And has anyone else noticed how the number of posts having to do with racing to the restroom increased after that notice about the clinical study on "urgency" came in the mail?

Thursday, February 4, 2010


Yes! The tween has been wanting to see The Lovely Bones. I admit to having read Alice Siebold's book, and consider the storyteller to be brilliant. Peter Jackson is also the most likely fellow to give it the movie treatment worth the ticket price. Our general rule of thumb is that G and PG movies are okay, but that PG-13 is reserved for the 13th birthday and beyond. There are some exceptions, but those are made on a case by case basis. Case by case not meaning a case of murder. Still... I'm not above considering a trip to the theatre to take in the flick myself.
With the content in mind, I offered to take the tween to see the movie. Just the two of us on a Girls' Day Out. She did not leap at the opportunity. Instead, a look of chagrin crossed her face. Oh. Using my slightly faulty Super Mom Perception, or SMP, I asked if the point was less about the movie, and more about going with everybody else. Except the one girl who has spoken out saying she is not interested in going to see a scary movie. We continued to talk, and the mister joined the conversation. We agreed to let her see the film if she really wanted to, but we offered some food for thought. She chewed over the idea that if she really wants to see the movie later, she can. It was also mentioned that once she sees the chilling scenes, she will have those images in her mind's eye whether she wants them or not. Then we left her to marinate overnight.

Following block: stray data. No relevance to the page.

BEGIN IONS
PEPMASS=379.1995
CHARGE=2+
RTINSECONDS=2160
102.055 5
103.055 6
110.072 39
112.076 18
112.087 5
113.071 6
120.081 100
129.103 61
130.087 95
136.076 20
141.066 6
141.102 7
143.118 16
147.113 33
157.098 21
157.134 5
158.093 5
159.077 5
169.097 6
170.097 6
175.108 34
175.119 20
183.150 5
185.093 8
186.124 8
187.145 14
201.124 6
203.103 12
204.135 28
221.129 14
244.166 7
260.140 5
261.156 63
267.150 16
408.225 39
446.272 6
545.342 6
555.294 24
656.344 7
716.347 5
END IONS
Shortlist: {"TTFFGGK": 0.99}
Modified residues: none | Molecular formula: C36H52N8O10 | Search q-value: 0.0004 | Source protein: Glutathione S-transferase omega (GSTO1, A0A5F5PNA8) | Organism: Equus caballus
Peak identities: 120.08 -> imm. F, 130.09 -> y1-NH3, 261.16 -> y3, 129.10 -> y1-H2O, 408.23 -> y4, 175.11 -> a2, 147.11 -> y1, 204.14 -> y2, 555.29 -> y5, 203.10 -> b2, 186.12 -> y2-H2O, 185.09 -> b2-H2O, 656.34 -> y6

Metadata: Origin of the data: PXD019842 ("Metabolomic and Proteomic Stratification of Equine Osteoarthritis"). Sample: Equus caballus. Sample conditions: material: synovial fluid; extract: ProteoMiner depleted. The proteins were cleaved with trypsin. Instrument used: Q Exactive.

After school today, she climbed into the car, and I asked about the movie tomorrow. She informed me that The Lovely Bones was off the marquis. Pleased, but curious about the social repercussions, I asked how that went over with her friends. She said that when the subject came up at lunch, she said she was not going even though she had secured parental permission. When asked why, she cited that, "There are some things you just can't unsee." Which cheered the friend who had already decided against the movie. A third piped up that her Mom had said, "No," outright. The fourth joined in solidarity with those not going, and the lone boy in the group determined he would rather hang out with the larger group not going to the movie. Which left the organizer to choose the larger group, and the final holdout finally relented as well. The whole group will instead go see something a bit less harrowing.